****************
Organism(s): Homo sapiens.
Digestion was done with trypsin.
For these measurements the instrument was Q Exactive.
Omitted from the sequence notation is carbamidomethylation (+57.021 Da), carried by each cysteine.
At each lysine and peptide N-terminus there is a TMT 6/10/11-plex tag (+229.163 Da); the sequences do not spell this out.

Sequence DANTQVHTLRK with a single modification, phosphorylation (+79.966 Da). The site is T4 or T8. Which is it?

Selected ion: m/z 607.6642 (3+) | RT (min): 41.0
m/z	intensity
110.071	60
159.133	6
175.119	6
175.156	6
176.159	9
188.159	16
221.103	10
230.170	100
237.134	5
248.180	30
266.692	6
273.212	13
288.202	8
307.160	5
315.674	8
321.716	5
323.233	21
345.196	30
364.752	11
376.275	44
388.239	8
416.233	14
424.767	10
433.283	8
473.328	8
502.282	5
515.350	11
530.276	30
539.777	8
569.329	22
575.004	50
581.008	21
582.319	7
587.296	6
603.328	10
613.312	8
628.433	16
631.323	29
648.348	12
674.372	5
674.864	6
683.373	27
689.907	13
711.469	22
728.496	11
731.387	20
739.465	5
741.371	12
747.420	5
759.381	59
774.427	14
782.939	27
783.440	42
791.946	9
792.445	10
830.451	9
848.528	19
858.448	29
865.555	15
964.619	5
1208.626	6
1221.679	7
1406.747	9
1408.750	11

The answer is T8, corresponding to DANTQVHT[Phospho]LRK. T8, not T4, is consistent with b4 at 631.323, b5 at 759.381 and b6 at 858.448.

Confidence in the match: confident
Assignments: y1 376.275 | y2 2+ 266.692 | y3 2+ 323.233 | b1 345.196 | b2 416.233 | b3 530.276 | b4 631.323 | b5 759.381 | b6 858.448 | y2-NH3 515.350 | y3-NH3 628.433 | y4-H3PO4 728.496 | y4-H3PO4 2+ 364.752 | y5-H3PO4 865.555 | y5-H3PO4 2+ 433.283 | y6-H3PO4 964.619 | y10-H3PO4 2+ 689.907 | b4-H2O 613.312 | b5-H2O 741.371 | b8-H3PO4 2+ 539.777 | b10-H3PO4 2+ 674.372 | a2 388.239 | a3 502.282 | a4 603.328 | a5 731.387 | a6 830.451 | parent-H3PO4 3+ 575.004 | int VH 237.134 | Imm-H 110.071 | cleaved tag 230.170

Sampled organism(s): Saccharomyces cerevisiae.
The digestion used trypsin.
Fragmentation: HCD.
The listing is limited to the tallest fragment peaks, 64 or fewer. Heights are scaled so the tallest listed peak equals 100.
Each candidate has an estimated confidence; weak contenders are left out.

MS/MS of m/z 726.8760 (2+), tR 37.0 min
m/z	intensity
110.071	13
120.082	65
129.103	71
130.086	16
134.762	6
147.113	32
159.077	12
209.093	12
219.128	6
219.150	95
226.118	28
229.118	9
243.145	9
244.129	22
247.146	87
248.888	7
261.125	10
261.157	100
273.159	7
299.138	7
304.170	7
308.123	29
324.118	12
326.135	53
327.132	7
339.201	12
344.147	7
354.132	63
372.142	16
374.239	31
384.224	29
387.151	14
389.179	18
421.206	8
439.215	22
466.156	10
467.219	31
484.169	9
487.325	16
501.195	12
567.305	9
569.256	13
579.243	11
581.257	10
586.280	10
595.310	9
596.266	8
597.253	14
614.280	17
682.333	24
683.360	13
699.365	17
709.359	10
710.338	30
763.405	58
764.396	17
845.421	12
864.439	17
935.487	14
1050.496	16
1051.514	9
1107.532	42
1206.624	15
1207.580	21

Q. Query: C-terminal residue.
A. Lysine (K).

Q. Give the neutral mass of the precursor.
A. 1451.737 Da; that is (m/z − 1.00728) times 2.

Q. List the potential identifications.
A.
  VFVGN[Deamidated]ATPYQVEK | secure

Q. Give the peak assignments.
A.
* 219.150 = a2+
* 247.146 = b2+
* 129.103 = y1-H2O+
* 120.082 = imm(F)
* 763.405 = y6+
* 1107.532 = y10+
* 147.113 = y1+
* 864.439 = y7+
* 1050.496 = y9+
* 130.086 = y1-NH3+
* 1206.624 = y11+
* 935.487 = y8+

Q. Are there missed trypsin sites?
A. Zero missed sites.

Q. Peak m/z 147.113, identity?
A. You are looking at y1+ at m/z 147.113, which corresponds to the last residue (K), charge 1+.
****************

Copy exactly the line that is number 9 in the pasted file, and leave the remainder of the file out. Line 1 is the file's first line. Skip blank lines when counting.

110.071	60